The Information Superhighway, or The Politics of a Metaphor
Issue #18, January 1995
The latest in technology is always the occasion of metaphysical voyages outwards in space but backward in time: a journey of restoration as much as of progress.
— James Carey
The concept of progress requires critical confrontation with real society.
— Theodor Adorno
There is no word or phrase indigenous to the bundle of new and converging technologies that have become as familiar to us over the past couple of years as the 'information superhighway.' This naming is an example of catachresis — the necessary use of a metaphor where no more accurate word exists. We have all been over-inundated with applications of this particular trope: we have heard about 'on-ramps' to the information highway, 'speed-bumps,' 'construction,' 'toll booths,' 'highwaymen,' 'hotels,' and the examples just keep coming. The metaphor seems to make immediate sense and it has quickly become taken for granted as an image of this new network. However, there are at least two things at stake in this seemingly self-evident use of language. One is the conflation of computer 'space' with material space. The other is the inscription onto this new set of technologies of a utopian narrative well-entrenched in the West: namely, progress and salvation through technology and transportation.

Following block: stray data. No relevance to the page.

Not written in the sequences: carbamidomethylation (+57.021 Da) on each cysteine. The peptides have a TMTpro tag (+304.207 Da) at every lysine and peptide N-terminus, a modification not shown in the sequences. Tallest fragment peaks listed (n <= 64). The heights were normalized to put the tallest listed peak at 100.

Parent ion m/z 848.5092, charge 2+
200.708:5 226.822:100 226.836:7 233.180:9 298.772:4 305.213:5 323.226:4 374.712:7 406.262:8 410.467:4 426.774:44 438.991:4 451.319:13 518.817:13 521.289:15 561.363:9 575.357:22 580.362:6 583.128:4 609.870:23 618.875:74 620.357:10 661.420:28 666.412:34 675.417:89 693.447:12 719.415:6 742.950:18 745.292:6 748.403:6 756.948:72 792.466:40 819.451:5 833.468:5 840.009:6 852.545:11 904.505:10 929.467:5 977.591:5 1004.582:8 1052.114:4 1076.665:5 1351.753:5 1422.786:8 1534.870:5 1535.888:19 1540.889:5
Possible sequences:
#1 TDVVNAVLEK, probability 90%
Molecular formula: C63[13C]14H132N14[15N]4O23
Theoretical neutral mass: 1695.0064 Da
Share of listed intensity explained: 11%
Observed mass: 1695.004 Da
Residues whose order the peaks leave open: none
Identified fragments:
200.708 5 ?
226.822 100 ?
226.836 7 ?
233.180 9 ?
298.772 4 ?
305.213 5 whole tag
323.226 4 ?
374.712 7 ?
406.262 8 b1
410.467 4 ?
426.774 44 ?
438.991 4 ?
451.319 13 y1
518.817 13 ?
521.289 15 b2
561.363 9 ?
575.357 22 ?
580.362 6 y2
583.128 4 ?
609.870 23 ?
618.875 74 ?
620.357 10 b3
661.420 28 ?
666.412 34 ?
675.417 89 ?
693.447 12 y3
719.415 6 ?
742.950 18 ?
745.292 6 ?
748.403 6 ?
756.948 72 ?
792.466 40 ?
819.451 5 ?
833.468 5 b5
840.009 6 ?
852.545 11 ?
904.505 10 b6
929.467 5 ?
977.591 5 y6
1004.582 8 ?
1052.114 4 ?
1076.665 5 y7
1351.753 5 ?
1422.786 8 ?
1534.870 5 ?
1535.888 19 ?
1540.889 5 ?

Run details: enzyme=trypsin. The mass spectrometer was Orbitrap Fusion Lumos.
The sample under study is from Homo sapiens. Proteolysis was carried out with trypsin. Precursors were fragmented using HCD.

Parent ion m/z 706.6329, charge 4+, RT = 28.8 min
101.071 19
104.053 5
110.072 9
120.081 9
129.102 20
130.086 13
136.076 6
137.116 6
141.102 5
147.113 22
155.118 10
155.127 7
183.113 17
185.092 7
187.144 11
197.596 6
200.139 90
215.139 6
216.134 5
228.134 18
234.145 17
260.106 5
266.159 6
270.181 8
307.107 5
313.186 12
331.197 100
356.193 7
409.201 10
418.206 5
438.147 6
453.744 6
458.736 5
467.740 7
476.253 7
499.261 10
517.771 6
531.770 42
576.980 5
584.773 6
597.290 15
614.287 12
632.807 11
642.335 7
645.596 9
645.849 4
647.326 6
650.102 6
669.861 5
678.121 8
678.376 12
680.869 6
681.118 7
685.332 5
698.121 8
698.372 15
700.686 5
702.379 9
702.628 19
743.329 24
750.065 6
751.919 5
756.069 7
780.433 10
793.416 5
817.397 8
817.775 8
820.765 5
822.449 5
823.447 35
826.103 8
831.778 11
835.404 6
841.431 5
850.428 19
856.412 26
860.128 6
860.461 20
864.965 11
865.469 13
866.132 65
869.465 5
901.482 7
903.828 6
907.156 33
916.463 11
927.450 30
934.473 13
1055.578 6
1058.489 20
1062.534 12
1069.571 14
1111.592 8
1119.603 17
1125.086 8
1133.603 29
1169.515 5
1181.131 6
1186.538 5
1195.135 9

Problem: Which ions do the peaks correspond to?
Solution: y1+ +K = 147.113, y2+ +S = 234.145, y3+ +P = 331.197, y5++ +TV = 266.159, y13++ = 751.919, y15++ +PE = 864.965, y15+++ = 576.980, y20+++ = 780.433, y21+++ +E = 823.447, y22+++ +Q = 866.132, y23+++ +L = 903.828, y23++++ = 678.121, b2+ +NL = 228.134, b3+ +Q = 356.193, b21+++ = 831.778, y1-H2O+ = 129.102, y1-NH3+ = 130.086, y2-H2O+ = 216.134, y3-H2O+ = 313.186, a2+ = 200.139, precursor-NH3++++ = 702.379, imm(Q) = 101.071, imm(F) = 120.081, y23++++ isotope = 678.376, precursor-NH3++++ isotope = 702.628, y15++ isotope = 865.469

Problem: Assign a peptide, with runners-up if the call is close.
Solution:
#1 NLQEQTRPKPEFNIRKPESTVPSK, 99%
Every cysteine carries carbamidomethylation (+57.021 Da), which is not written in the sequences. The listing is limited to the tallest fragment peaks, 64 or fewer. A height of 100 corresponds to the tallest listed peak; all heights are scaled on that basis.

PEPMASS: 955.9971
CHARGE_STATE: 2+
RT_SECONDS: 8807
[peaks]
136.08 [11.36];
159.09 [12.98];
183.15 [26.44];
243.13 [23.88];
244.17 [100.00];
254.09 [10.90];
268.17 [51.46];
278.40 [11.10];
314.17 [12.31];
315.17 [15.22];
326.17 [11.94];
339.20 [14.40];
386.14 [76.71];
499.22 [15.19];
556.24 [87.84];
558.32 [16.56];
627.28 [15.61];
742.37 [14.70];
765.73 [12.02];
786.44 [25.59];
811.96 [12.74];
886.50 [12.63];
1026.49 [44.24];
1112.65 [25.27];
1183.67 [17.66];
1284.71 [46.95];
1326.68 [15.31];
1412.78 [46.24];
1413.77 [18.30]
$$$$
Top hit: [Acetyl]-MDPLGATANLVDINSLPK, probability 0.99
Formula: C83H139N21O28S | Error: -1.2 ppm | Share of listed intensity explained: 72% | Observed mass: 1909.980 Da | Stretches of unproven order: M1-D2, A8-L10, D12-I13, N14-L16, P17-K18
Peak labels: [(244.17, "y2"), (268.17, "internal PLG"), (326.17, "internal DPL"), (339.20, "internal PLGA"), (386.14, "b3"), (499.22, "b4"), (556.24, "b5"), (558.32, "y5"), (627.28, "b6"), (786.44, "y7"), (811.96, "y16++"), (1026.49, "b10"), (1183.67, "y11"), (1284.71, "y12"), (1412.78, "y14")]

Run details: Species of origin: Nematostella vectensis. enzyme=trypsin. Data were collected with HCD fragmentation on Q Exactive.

To understand the ideological battle going on in the word 'highway' we need only press on it for a moment. Highways are the new world paving its way towards the frontier. Highways are liberation, equality, mobility, autonomy, facility, connection, speed, direction, communication, excitement. The building of highways has been used for the past 150 years as a promise not only of greater mobility, autonomy and connection, but also of economic invigoration. During the post-War construction boom highways were laid through isolated, depressed areas with the slogan 'Roads Fight Blight.' Highways were to link rural areas to the city, thereby alleviating isolation by providing access to the city and simultaneously encouraging country people to stay in their communities. At the same time, highways were to link the newly built suburbs, or garden cities, to the industrial urban core. The irony in all this idealism around the highway is that we have all had the opposite experience: traffic jams, accidents, the disintegration of post-WW II infrastructures. The point is that the highway is part of a very old narrative of progress completely separate from our everyday experience of actually existing highways.
It is this narrative, naturalized and deeply embedded within our language that needs to be stirred up, its history made visible, so that we can assess the values at work in this seemingly common-sense use for the convergence of new computer technologies. Communication, both physical and technological, has long promised to bring about utopia, thereby facilitating the improved functioning of a spatially dispersed democracy. In 1834, Jefferson envisioned a network of highways to bring the city to the country and vice versa: new channels of communication will be opened between the states, the lines of separation will disappear, their interests will be identified and their union cemented by new and indestructible ties' (quoted in James Carey, Communication as Culture).